There is a Sheep in My Bed!
“You shall keep watch over it [the sheep] until the fourteenth day of this month; and all the assembled congregation of the Jews shall slaughter it at twilight” (Shmos 12:6).
Yaakov visited a spice shop and remained there for a few hours. When he left, his clothes retained the aromatic smell of the spices.
Yosef’s jacket was left in a room that was destroyed by fire. Although his jacket wasn’t burned, the smell of smoke was so intense that it lasted for weeks.
A family arrived in New York from the Soviet Union. JEP offered to enroll the children in yeshiva. The parents were disinclined. They felt that their children would learn English better in a public school, ESL setting. Meanwhile, JEP enrolled the children in a Jewish summer camp. The children had a very positive experience in the atmosphere of the Jewish camp. They felt welcomed by the religious children and comfortable in the Jewish surroundings. To their parent’s delight, they learned English by spending time in the English-speaking environment. As a result, the parents were excited to enroll their children into yeshiva. That decision started a chain-reaction. When this family’s relatives emigrated from the Soviet Union, they allowed JEP to place their children in a yeshiva. This story took place about 25 years ago. The children are married and have religious homes. They send their own children to yeshivos.
Hashem instructed Moshe to tell Bnei Yisroel to slaughter an animal as a Pesach offering. Hashem gave Moshe a long list of instructions of what to do and how to do it. Rabbi Levi ben Gershon, the Ralbag, (Shmos 12:1), explains that there was a significance to all these instructions. The Jewish People had been influenced by their environment, being amongst the Egyptians. The Jews were steeped in idol worship. Therefore, they had to perform many actions to remove their belief in idols and in the power of idols. Hashem told them to take a sheep to sacrifice, to agitate the Egyptians who considered a sheep as a god. Other actions that they were instructed to do to the sheep showed the Jews that it had no real power as an idol. They took a male sheep which was considered a choice animal. It was slaughtered publicly, in front of all the Jews. It was slaughtered in the middle of the day when the zodiac of the sheep was at its “full power”. It was publicly roasted, whole. Its blood was placed on the doorposts. It was eaten by groups of Jews. The sheep-god was thought to punish by fire. Therefore, it was roasted by fire, to show that it was powerless to respond. Each sheep had to be taken by a Jew and tied to his bed for four days before slaughtering it. This caused the Jewish People to contemplate and realize that the sheep, the Egyptian god, was totally powerless.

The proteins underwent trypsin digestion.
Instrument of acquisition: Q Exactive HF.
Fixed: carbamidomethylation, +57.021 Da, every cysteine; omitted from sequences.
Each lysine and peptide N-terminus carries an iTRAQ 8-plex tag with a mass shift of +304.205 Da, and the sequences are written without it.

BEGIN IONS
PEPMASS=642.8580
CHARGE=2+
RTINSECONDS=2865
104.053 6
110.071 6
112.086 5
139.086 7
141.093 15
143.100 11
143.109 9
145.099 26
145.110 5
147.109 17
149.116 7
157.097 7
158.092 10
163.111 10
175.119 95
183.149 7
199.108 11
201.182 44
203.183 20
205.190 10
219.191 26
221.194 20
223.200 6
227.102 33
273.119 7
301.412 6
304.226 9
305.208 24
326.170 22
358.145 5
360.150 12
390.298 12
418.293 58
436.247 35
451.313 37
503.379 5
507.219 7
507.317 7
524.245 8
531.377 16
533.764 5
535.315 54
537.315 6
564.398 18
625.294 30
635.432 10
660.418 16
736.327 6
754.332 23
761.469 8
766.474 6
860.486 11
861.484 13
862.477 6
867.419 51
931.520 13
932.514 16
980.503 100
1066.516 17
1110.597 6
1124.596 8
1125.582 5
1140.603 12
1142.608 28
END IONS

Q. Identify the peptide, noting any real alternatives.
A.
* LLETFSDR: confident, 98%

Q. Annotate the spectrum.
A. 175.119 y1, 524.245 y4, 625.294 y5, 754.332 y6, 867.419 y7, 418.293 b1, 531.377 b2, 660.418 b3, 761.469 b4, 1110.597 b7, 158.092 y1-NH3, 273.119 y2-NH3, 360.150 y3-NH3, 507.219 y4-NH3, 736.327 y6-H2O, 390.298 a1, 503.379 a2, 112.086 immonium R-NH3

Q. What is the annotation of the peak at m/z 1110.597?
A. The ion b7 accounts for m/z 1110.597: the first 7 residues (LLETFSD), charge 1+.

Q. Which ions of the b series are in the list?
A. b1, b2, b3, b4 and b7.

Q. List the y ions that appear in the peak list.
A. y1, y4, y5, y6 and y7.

The Jews had been profoundly affected by their environment. The alleged power of idols had seeped into their systems. Every single action that Hashem required them to do with the sheep, was needed to remove this deep-rooted influence. Had they left out any one of these actions, they would have been left with a trace of belief in this false idol.
We see how much a person can be influenced by one’s environment.
Every small, positive action that one does, can remove a portion of that negative influence.
Based on a dvar Torah by Rabbi Alter Henach Leibowitz zt”l